"However," said Joe, rising to replenish the fire; "here's the
Dutch-clock a working himself up to being equal to strike Eight of
'em, and she's not come home yet! I hope Uncle Pumblechook's mare
mayn't have set a fore-foot on a piece o' ice, and gone down."
Mrs. Joe made occasional trips with Uncle Pumblechook on
market-days, to assist him in buying such household stuffs and
goods as required a woman's judgment; Uncle Pumblechook being a
bachelor and reposing no confidences in his domestic servant. This
was market-day, and Mrs. Joe was out on one of these expeditions.
Joe made the fire and swept the hearth, and then we went to the
door to listen for the chaise-cart. It was a dry cold night, and
the wind blew keenly, and the frost was white and hard. A man would
die to-night of lying out on the marshes, I thought. And then I
looked at the stars, and considered how awful if would be for a man
to turn his face up to them as he froze to death, and see no help
or pity in all the glittering multitude.
"Here comes the mare," said Joe, "ringing like a peal of bells!"
The sound of her iron shoes upon the hard road was quite musical,
as she came along at a much brisker trot than usual. We got a chair
out, ready for Mrs. Joe's alighting, and stirred up the fire that
they might see a bright window, and took a final survey of the
kitchen that nothing might be out of its place. When we had
completed these preparations, they drove up, wrapped to the eyes.
Mrs. Joe was soon landed, and Uncle Pumblechook was soon down too,
covering the mare with a cloth, and we were soon all in the
kitchen, carrying so much cold air in with us that it seemed to
drive all the heat out of the fire.
"Now," said Mrs. Joe, unwrapping herself with haste and excitement,
and throwing her bonnet back on her shoulders where it hung by the
strings: "if this boy an't grateful this night, he never will be!"
I looked as grateful as any boy possibly could, who was wholly
uninformed why he ought to assume that expression.
"It's only to be hoped," said my sister, "that he won't be
Pomp-eyed. But I have my fears."
"She an't in that line, Mum," said Mr. Pumblechook. "She knows
She? I looked at Joe, making the motion with my lips and eyebrows,
"She?" Joe looked at me, making the motion with his lips and
eyebrows, "She?" My sister catching him in the act, he drew the
back of his hand across his nose with his usual conciliatory air on
such occasions, and looked at her.
"Well?" said my sister, in her snappish way. "What are you staring
at? Is the house a-fire?"
" - Which some individual," Joe politely hinted, "mentioned - she."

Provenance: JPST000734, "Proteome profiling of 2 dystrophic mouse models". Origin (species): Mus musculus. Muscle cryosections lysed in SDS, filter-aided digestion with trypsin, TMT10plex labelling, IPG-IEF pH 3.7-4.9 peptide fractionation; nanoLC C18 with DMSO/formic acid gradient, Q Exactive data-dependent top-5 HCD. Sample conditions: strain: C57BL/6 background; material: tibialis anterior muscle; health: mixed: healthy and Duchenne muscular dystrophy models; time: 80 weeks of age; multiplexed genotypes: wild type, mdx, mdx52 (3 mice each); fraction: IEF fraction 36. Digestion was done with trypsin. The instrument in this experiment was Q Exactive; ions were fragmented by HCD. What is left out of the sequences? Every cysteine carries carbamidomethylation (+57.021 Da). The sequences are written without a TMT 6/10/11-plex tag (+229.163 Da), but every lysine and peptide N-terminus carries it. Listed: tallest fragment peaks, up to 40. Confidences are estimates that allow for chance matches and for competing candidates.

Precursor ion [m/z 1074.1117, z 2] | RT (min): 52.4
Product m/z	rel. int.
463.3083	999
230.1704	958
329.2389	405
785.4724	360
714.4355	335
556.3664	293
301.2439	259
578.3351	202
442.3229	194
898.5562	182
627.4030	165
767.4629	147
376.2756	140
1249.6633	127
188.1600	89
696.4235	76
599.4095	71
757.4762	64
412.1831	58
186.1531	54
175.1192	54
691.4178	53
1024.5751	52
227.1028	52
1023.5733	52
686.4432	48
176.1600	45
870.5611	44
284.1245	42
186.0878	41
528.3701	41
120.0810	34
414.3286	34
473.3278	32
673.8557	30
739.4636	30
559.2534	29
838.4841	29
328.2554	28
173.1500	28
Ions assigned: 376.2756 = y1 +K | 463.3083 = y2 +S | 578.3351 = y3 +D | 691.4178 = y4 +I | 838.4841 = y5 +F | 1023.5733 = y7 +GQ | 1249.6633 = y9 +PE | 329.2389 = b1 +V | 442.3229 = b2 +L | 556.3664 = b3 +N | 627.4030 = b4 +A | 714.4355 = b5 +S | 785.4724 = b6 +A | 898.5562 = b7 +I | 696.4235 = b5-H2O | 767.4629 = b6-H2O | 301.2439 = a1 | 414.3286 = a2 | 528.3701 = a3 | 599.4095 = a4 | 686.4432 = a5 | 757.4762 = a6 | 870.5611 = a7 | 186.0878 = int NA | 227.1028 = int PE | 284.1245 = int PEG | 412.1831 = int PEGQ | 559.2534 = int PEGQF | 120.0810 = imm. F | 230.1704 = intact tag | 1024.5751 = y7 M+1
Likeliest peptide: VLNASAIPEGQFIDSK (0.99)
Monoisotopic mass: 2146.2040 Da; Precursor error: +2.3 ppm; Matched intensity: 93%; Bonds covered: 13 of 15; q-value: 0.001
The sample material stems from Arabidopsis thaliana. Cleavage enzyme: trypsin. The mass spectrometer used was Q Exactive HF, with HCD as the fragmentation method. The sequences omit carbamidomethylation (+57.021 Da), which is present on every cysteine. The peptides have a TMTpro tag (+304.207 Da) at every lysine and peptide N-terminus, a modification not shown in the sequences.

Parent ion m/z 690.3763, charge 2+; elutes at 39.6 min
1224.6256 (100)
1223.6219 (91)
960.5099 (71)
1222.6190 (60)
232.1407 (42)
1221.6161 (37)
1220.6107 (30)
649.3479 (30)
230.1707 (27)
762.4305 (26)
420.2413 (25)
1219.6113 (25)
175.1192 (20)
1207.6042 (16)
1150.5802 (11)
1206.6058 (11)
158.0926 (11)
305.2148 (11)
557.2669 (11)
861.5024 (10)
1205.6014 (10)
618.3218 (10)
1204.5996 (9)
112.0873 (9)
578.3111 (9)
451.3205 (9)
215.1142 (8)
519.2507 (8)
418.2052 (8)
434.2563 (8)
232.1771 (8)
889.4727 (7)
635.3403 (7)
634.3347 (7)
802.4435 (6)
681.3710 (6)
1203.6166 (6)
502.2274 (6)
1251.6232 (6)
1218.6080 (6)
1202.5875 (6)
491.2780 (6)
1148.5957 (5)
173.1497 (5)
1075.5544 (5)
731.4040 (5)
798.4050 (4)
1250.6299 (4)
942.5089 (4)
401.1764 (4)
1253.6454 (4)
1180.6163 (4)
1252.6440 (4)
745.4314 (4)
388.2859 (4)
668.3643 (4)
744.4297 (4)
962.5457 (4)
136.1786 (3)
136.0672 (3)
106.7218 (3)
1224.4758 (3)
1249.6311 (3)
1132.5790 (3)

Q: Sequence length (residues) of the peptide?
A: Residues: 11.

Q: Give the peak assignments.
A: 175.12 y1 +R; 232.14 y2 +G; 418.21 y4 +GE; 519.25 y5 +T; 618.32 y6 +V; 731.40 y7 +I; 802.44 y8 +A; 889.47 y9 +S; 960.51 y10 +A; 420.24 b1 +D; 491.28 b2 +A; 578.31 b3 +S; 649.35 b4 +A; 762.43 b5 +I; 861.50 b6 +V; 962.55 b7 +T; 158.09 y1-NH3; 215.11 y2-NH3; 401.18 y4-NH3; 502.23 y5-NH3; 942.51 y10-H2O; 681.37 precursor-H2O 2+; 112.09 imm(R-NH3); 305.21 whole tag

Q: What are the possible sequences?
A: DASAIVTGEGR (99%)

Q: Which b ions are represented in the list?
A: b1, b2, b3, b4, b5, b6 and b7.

"And she is a she, I suppose?" said my sister. "Unless you call
Miss Havisham a he. And I doubt if even you'll go so far as that."
"Miss Havisham, up town?" said Joe.
"Is there any Miss Havisham down town?" returned my sister.
"She wants this boy to go and play there. And of course he's going.
And he had better play there," said my sister, shaking her head at
me as an encouragement to be extremely light and sportive, "or I'll
I had heard of Miss Havisham up town - everybody for miles round,
had heard of Miss Havisham up town - as an immensely rich and grim
lady who lived in a large and dismal house barricaded against
robbers, and who led a life of seclusion.
"Well to be sure!" said Joe, astounded. "I wonder how she come to
"Noodle!" cried my sister. "Who said she knew him?"
" - Which some individual," Joe again politely hinted, "mentioned
that she wanted him to go and play there."
"And couldn't she ask Uncle Pumblechook if he knew of a boy to go
and play there? Isn't it just barely possible that Uncle
Pumblechook may be a tenant of hers, and that he may sometimes - we
won't say quarterly or half-yearly, for that would be requiring too
much of you - but sometimes - go there to pay his rent? And
couldn't she then ask Uncle Pumblechook if he knew of a boy to go
and play there? And couldn't Uncle Pumblechook, being always
considerate and thoughtful for us - though you may not think it,
Joseph," in a tone of the deepest reproach, as if he were the most
callous of nephews, "then mention this boy, standing Prancing here"
- which I solemnly declare I was not doing - "that I have for ever
been a willing slave to?"
"Good again!" cried Uncle Pumblechook.